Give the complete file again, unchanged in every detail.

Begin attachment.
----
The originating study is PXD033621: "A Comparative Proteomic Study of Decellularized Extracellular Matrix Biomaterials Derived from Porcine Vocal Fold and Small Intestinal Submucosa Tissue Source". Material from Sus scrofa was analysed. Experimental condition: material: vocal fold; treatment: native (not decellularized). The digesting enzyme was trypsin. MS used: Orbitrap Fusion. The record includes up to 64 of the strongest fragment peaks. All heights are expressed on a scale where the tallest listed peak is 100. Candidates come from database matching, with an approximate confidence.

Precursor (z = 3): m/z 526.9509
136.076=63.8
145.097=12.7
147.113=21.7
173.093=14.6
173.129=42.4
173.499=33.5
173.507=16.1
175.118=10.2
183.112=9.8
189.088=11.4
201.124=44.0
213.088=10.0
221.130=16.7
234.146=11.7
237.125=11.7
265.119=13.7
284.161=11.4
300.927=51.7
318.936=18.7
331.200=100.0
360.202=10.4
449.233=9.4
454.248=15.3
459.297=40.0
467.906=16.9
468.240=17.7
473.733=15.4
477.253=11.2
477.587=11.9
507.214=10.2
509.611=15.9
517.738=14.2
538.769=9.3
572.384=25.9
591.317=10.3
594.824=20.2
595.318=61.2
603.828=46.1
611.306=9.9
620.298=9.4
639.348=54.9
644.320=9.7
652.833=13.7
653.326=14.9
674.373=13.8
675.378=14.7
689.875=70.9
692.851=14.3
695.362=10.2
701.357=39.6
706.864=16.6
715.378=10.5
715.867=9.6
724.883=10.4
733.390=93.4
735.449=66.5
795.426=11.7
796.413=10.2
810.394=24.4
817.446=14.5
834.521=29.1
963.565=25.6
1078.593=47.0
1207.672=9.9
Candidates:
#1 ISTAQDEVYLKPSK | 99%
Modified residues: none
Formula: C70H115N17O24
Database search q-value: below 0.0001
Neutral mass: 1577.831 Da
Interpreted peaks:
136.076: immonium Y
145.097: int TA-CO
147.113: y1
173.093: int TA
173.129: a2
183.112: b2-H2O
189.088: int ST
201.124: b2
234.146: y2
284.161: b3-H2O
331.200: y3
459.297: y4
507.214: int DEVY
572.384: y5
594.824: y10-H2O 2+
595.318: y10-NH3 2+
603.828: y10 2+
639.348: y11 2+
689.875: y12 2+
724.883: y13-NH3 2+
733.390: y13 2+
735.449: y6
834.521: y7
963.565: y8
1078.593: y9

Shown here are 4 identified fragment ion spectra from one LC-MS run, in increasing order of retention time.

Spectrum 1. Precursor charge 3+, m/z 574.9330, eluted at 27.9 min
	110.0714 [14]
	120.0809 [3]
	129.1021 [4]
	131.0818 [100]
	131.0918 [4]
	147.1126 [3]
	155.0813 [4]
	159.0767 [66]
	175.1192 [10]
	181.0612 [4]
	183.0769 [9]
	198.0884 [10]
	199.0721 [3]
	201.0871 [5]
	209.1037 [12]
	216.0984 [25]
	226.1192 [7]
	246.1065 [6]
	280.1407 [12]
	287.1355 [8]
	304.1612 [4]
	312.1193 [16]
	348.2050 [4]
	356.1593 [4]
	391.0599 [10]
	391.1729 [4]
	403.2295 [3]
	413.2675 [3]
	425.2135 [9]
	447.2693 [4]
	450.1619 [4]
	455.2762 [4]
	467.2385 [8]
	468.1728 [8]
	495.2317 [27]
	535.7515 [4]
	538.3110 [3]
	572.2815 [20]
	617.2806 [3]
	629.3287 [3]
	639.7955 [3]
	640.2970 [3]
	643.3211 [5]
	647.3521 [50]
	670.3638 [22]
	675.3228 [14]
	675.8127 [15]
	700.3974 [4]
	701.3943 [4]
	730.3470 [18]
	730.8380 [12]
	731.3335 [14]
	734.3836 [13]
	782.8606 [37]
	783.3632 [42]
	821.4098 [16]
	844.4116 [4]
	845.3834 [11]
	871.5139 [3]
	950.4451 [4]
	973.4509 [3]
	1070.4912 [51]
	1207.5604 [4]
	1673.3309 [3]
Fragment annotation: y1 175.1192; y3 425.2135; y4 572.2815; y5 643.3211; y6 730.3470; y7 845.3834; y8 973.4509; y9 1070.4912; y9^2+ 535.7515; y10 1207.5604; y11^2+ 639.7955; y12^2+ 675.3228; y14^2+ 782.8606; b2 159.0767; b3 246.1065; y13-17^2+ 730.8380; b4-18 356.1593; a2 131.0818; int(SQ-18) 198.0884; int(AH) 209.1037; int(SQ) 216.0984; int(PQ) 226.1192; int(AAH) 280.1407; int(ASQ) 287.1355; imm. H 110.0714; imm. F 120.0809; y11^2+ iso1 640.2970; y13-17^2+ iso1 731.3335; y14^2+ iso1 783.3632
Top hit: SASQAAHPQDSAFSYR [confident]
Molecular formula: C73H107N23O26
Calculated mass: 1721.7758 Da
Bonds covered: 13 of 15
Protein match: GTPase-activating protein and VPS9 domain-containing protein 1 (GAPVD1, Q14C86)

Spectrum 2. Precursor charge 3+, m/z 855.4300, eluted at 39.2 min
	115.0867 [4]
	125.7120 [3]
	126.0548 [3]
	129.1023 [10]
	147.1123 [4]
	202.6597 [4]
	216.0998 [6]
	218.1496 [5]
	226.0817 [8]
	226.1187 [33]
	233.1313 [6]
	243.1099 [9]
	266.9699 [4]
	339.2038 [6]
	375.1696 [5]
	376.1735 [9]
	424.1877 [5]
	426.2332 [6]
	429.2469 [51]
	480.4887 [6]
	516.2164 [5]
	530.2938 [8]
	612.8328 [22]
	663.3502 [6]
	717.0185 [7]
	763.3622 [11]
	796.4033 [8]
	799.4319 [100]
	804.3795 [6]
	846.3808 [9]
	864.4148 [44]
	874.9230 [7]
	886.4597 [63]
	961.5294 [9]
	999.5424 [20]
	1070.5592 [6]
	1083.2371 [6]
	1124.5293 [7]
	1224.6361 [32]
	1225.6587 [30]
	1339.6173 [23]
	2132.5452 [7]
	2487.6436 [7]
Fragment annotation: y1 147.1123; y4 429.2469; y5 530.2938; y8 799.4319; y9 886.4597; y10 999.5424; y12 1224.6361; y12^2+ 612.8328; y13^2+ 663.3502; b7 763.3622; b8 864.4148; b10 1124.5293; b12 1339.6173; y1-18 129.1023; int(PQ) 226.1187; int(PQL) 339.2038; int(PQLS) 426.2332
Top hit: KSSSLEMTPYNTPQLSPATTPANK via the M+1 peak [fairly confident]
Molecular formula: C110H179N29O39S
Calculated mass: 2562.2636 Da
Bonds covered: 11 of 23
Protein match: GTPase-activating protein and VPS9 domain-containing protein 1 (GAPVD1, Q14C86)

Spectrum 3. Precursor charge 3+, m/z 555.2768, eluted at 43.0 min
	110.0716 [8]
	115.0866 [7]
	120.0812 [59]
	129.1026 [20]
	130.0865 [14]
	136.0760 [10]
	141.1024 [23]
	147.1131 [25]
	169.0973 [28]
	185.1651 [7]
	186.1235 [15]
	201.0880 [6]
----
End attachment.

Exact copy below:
The originating study is PXD033621: "A Comparative Proteomic Study of Decellularized Extracellular Matrix Biomaterials Derived from Porcine Vocal Fold and Small Intestinal Submucosa Tissue Source". Material from Sus scrofa was analysed. Experimental condition: material: vocal fold; treatment: native (not decellularized). The digesting enzyme was trypsin. MS used: Orbitrap Fusion. The record includes up to 64 of the strongest fragment peaks. All heights are expressed on a scale where the tallest listed peak is 100. Candidates come from database matching, with an approximate confidence.

Precursor (z = 3): m/z 526.9509
136.076=63.8
145.097=12.7
147.113=21.7
173.093=14.6
173.129=42.4
173.499=33.5
173.507=16.1
175.118=10.2
183.112=9.8
189.088=11.4
201.124=44.0
213.088=10.0
221.130=16.7
234.146=11.7
237.125=11.7
265.119=13.7
284.161=11.4
300.927=51.7
318.936=18.7
331.200=100.0
360.202=10.4
449.233=9.4
454.248=15.3
459.297=40.0
467.906=16.9
468.240=17.7
473.733=15.4
477.253=11.2
477.587=11.9
507.214=10.2
509.611=15.9
517.738=14.2
538.769=9.3
572.384=25.9
591.317=10.3
594.824=20.2
595.318=61.2
603.828=46.1
611.306=9.9
620.298=9.4
639.348=54.9
644.320=9.7
652.833=13.7
653.326=14.9
674.373=13.8
675.378=14.7
689.875=70.9
692.851=14.3
695.362=10.2
701.357=39.6
706.864=16.6
715.378=10.5
715.867=9.6
724.883=10.4
733.390=93.4
735.449=66.5
795.426=11.7
796.413=10.2
810.394=24.4
817.446=14.5
834.521=29.1
963.565=25.6
1078.593=47.0
1207.672=9.9
Candidates:
#1 ISTAQDEVYLKPSK | 99%
Modified residues: none
Formula: C70H115N17O24
Database search q-value: below 0.0001
Neutral mass: 1577.831 Da
Interpreted peaks:
136.076: immonium Y
145.097: int TA-CO
147.113: y1
173.093: int TA
173.129: a2
183.112: b2-H2O
189.088: int ST
201.124: b2
234.146: y2
284.161: b3-H2O
331.200: y3
459.297: y4
507.214: int DEVY
572.384: y5
594.824: y10-H2O 2+
595.318: y10-NH3 2+
603.828: y10 2+
639.348: y11 2+
689.875: y12 2+
724.883: y13-NH3 2+
733.390: y13 2+
735.449: y6
834.521: y7
963.565: y8
1078.593: y9

Shown here are 4 identified fragment ion spectra from one LC-MS run, in increasing order of retention time.

Spectrum 1. Precursor charge 3+, m/z 574.9330, eluted at 27.9 min
	110.0714 [14]
	120.0809 [3]
	129.1021 [4]
	131.0818 [100]
	131.0918 [4]
	147.1126 [3]
	155.0813 [4]
	159.0767 [66]
	175.1192 [10]
	181.0612 [4]
	183.0769 [9]
	198.0884 [10]
	199.0721 [3]
	201.0871 [5]
	209.1037 [12]
	216.0984 [25]
	226.1192 [7]
	246.1065 [6]
	280.1407 [12]
	287.1355 [8]
	304.1612 [4]
	312.1193 [16]
	348.2050 [4]
	356.1593 [4]
	391.0599 [10]
	391.1729 [4]
	403.2295 [3]
	413.2675 [3]
	425.2135 [9]
	447.2693 [4]
	450.1619 [4]
	455.2762 [4]
	467.2385 [8]
	468.1728 [8]
	495.2317 [27]
	535.7515 [4]
	538.3110 [3]
	572.2815 [20]
	617.2806 [3]
	629.3287 [3]
	639.7955 [3]
	640.2970 [3]
	643.3211 [5]
	647.3521 [50]
	670.3638 [22]
	675.3228 [14]
	675.8127 [15]
	700.3974 [4]
	701.3943 [4]
	730.3470 [18]
	730.8380 [12]
	731.3335 [14]
	734.3836 [13]
	782.8606 [37]
	783.3632 [42]
	821.4098 [16]
	844.4116 [4]
	845.3834 [11]
	871.5139 [3]
	950.4451 [4]
	973.4509 [3]
	1070.4912 [51]
	1207.5604 [4]
	1673.3309 [3]
Fragment annotation: y1 175.1192; y3 425.2135; y4 572.2815; y5 643.3211; y6 730.3470; y7 845.3834; y8 973.4509; y9 1070.4912; y9^2+ 535.7515; y10 1207.5604; y11^2+ 639.7955; y12^2+ 675.3228; y14^2+ 782.8606; b2 159.0767; b3 246.1065; y13-17^2+ 730.8380; b4-18 356.1593; a2 131.0818; int(SQ-18) 198.0884; int(AH) 209.1037; int(SQ) 216.0984; int(PQ) 226.1192; int(AAH) 280.1407; int(ASQ) 287.1355; imm. H 110.0714; imm. F 120.0809; y11^2+ iso1 640.2970; y13-17^2+ iso1 731.3335; y14^2+ iso1 783.3632
Top hit: SASQAAHPQDSAFSYR [confident]
Molecular formula: C73H107N23O26
Calculated mass: 1721.7758 Da
Bonds covered: 13 of 15
Protein match: GTPase-activating protein and VPS9 domain-containing protein 1 (GAPVD1, Q14C86)

Spectrum 2. Precursor charge 3+, m/z 855.4300, eluted at 39.2 min
	115.0867 [4]
	125.7120 [3]
	126.0548 [3]
	129.1023 [10]
	147.1123 [4]
	202.6597 [4]
	216.0998 [6]
	218.1496 [5]
	226.0817 [8]
	226.1187 [33]
	233.1313 [6]
	243.1099 [9]
	266.9699 [4]
	339.2038 [6]
	375.1696 [5]
	376.1735 [9]
	424.1877 [5]
	426.2332 [6]
	429.2469 [51]
	480.4887 [6]
	516.2164 [5]
	530.2938 [8]
	612.8328 [22]
	663.3502 [6]
	717.0185 [7]
	763.3622 [11]
	796.4033 [8]
	799.4319 [100]
	804.3795 [6]
	846.3808 [9]
	864.4148 [44]
	874.9230 [7]
	886.4597 [63]
	961.5294 [9]
	999.5424 [20]
	1070.5592 [6]
	1083.2371 [6]
	1124.5293 [7]
	1224.6361 [32]
	1225.6587 [30]
	1339.6173 [23]
	2132.5452 [7]
	2487.6436 [7]
Fragment annotation: y1 147.1123; y4 429.2469; y5 530.2938; y8 799.4319; y9 886.4597; y10 999.5424; y12 1224.6361; y12^2+ 612.8328; y13^2+ 663.3502; b7 763.3622; b8 864.4148; b10 1124.5293; b12 1339.6173; y1-18 129.1023; int(PQ) 226.1187; int(PQL) 339.2038; int(PQLS) 426.2332
Top hit: KSSSLEMTPYNTPQLSPATTPANK via the M+1 peak [fairly confident]
Molecular formula: C110H179N29O39S
Calculated mass: 2562.2636 Da
Bonds covered: 11 of 23
Protein match: GTPase-activating protein and VPS9 domain-containing protein 1 (GAPVD1, Q14C86)

Spectrum 3. Precursor charge 3+, m/z 555.2768, eluted at 43.0 min
	110.0716 [8]
	115.0866 [7]
	120.0812 [59]
	129.1026 [20]
	130.0865 [14]
	136.0760 [10]
	141.1024 [23]
	147.1131 [25]
	169.0973 [28]
	185.1651 [7]
	186.1235 [15]
	201.0880 [6]